As many of you know, the Library of Congress has a website called Selected Civil War Photographs. This page makes browsing the photographs easy because they have a Search feature, a Subject browse, or you can look at photos from each year of the War. There is also information about Understand and Working with the Collection.

One of my favorites is the “Does The Camera Ever Lie” link. On this page it begins to talk about how photographers of the Civil War era changed or manipulated captions in photographs in order to achieve a more dramatic effect. This page provides two links: The Case of the Confused Identity and The Case of the Moved Body Let’s look at the one about The Case of the Moved Body.

The photograph (Figure 1) shows a very famous picture by Alexander Gardner of a dead Confederate solider in Devil’s Den shortly after the Battle of Gettysburg. According to research by William Frassanito (1975), Gardner actually moved this dead soldier some 50 yards up a hill in order to capture the now famous image (p. 191) . The LOC pages describe the two images and provide an analysis of how they are similar. But how can we let our students to some analysis of these photos?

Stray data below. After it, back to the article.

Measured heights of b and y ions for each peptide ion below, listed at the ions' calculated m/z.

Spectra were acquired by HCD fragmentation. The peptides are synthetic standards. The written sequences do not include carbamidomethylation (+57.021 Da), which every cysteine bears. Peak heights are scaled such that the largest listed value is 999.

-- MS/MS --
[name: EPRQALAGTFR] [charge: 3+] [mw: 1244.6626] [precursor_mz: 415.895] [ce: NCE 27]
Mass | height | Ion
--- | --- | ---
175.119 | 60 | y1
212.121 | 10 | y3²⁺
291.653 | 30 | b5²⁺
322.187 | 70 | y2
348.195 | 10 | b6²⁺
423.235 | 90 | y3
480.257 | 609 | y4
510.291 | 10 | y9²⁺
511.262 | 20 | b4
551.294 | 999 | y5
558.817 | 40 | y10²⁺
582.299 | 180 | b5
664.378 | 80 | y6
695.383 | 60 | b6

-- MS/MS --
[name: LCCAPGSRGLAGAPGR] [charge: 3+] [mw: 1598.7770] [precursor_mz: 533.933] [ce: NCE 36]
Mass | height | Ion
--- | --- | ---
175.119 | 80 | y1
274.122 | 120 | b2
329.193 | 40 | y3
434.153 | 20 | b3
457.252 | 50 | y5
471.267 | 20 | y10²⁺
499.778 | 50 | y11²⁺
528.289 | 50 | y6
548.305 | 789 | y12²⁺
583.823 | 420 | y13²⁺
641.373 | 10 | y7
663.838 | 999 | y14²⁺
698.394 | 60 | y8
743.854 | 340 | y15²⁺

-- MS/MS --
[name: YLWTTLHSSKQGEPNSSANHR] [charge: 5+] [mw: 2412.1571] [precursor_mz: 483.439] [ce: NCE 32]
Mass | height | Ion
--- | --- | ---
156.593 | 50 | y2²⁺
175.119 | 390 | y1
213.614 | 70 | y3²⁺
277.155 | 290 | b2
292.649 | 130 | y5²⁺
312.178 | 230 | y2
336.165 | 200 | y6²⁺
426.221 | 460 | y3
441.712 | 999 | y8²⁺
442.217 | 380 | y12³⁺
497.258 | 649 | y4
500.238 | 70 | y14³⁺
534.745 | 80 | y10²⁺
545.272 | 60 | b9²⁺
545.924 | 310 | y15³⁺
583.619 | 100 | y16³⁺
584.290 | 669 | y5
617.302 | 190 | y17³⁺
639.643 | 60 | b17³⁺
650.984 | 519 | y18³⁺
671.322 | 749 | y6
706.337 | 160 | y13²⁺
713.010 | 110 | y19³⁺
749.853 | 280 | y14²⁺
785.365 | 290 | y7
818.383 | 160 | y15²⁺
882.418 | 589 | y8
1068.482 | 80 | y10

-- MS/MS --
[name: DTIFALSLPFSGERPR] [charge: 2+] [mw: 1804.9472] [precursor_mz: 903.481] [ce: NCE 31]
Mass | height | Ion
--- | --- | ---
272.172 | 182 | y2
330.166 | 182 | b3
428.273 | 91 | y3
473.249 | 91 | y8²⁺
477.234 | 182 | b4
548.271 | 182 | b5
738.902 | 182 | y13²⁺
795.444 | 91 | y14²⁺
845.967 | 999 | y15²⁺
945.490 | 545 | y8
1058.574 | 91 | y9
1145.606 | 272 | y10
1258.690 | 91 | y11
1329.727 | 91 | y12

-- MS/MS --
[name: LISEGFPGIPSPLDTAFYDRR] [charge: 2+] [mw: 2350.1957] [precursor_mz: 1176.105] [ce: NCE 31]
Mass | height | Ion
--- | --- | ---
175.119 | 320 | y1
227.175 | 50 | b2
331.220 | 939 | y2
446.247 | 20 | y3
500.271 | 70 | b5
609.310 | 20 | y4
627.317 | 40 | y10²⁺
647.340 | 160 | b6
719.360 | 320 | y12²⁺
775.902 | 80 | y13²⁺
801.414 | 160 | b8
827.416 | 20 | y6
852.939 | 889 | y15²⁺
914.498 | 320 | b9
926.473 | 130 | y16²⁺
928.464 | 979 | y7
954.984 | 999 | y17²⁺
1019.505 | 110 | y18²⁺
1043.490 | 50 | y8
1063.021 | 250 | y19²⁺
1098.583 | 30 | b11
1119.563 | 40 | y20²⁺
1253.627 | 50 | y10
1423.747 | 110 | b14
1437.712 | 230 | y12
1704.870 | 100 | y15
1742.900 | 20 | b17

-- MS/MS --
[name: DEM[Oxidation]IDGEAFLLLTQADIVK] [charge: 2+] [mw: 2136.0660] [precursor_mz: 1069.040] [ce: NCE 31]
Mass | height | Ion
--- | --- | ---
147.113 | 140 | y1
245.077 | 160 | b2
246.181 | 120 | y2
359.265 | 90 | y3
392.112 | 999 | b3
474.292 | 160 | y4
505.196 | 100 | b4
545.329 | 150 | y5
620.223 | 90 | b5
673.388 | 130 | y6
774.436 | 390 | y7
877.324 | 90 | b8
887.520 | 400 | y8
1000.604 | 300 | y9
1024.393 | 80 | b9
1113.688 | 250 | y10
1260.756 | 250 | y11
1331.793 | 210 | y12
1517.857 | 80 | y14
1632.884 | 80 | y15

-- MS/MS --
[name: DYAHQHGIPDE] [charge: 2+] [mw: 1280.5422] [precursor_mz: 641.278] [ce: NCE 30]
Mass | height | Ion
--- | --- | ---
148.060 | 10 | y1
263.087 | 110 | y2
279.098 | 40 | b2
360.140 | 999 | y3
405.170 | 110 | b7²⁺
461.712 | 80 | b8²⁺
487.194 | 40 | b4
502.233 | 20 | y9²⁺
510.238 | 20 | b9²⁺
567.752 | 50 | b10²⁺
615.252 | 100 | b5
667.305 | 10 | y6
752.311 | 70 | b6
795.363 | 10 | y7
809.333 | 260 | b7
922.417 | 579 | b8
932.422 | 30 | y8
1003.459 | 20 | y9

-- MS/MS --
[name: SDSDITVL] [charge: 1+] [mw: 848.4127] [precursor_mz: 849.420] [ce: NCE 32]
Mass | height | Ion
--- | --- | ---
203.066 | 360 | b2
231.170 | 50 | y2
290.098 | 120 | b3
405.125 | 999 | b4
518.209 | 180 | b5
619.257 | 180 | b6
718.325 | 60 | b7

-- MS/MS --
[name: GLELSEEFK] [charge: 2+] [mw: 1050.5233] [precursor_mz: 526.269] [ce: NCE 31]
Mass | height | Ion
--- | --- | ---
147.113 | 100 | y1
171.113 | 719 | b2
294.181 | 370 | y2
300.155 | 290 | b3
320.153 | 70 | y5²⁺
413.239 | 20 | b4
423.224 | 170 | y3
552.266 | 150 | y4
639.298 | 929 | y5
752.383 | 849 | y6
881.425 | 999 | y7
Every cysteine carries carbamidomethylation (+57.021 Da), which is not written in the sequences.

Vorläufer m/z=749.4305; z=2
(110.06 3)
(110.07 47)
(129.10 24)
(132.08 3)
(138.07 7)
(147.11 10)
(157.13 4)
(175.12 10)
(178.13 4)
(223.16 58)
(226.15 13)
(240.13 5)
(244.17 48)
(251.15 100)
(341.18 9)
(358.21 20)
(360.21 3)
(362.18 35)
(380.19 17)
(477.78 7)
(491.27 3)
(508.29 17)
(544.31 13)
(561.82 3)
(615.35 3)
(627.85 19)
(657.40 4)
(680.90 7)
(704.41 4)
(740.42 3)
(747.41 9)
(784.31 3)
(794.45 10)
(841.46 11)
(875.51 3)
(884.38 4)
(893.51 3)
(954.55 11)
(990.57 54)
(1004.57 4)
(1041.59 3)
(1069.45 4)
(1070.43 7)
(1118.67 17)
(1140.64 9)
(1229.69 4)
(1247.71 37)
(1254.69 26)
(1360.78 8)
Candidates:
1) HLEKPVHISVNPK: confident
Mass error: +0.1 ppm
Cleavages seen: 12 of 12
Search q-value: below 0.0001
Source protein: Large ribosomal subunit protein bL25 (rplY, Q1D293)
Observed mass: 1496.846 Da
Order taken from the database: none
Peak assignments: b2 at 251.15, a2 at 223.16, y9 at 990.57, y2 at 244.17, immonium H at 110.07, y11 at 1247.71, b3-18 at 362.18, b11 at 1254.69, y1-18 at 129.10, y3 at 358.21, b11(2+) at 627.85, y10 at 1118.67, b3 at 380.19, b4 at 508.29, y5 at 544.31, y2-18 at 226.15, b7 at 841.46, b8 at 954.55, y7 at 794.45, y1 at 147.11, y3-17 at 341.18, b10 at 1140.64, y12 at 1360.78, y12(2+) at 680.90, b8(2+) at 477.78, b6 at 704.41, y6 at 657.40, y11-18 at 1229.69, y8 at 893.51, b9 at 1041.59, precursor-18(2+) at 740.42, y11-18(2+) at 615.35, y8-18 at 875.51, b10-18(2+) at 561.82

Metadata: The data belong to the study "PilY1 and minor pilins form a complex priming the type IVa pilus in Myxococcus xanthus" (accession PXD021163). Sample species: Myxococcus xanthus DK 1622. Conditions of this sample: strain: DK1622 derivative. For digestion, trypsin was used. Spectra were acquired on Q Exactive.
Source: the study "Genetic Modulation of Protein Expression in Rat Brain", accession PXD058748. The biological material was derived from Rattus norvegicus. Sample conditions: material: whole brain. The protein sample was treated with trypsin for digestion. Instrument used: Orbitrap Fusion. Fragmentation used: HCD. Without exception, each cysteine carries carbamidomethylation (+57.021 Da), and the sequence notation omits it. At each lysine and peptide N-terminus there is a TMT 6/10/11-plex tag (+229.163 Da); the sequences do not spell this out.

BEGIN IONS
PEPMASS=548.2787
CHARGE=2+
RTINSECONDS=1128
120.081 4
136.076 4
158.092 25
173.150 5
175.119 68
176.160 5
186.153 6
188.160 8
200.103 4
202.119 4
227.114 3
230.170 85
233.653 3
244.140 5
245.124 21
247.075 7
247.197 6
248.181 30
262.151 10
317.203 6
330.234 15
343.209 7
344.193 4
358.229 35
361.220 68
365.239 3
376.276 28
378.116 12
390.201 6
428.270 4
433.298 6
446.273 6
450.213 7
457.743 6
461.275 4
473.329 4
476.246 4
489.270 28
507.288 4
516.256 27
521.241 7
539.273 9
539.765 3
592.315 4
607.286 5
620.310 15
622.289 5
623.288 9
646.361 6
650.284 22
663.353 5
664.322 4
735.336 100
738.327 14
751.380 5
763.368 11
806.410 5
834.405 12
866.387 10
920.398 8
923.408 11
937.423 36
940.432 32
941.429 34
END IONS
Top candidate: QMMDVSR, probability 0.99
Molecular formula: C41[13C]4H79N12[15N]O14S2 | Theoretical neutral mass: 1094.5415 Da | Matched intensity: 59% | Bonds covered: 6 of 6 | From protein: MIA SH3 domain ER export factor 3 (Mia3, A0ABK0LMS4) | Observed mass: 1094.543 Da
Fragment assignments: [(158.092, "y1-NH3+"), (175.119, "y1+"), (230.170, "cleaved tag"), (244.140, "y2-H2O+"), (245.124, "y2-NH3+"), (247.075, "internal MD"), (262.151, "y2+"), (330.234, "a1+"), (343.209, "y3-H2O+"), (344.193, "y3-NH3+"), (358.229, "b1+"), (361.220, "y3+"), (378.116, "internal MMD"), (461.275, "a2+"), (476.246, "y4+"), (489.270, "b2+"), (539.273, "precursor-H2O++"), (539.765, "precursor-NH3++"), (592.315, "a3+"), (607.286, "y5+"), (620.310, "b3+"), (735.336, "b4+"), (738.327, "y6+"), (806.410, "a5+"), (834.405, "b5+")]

Confederate Sharpshooter
Figure 1:

Here’s how: On this same website download the same two images from The Case of the Moved Body in the large RAW TIFF format. If you have access to a projector, show the images on the screen. Then using a paint program such as GIMP or Paint Shop Pro, open the images and begin to look at them in more detail. Now, use the magnifying glass of your paint program to zoom in on the images. The TIFF format of the photo allows you to zoom in to the photo with higher magnifications without distorting the image. So, at these higher resolutions, you can look at the face and clothes of the dead soldier and make comparisons.

In addition to making comparisons, you can also become a crime scene investigator by looking for more clues. So, super sleuths, using the photograph of the soldier in the “sniper’s nest” can you locate his cartridge box, his hat or a blanket? What other things can you find?


Frassanito, W. (1975). Gettysburg: A Journey in Time. New York, NY: Macmillan Publishing Co.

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